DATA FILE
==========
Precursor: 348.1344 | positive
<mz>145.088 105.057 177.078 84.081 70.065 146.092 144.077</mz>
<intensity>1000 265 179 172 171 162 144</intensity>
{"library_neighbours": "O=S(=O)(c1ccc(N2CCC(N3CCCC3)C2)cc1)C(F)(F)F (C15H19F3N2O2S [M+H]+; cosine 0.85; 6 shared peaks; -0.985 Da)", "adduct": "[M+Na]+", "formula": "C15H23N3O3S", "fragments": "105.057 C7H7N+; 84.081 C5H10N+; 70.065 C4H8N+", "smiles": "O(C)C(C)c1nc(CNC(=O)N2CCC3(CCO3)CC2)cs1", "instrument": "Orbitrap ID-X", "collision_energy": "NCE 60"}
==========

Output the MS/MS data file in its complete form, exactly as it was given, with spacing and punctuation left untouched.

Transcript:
Precursor: 348.1344 | positive
<mz>145.088 105.057 177.078 84.081 70.065 146.092 144.077</mz>
<intensity>1000 265 179 172 171 162 144</intensity>
{"library_neighbours": "O=S(=O)(c1ccc(N2CCC(N3CCCC3)C2)cc1)C(F)(F)F (C15H19F3N2O2S [M+H]+; cosine 0.85; 6 shared peaks; -0.985 Da)", "adduct": "[M+Na]+", "formula": "C15H23N3O3S", "fragments": "105.057 C7H7N+; 84.081 C5H10N+; 70.065 C4H8N+", "smiles": "O(C)C(C)c1nc(CNC(=O)N2CCC3(CCO3)CC2)cs1", "instrument": "Orbitrap ID-X", "collision_energy": "NCE 60"}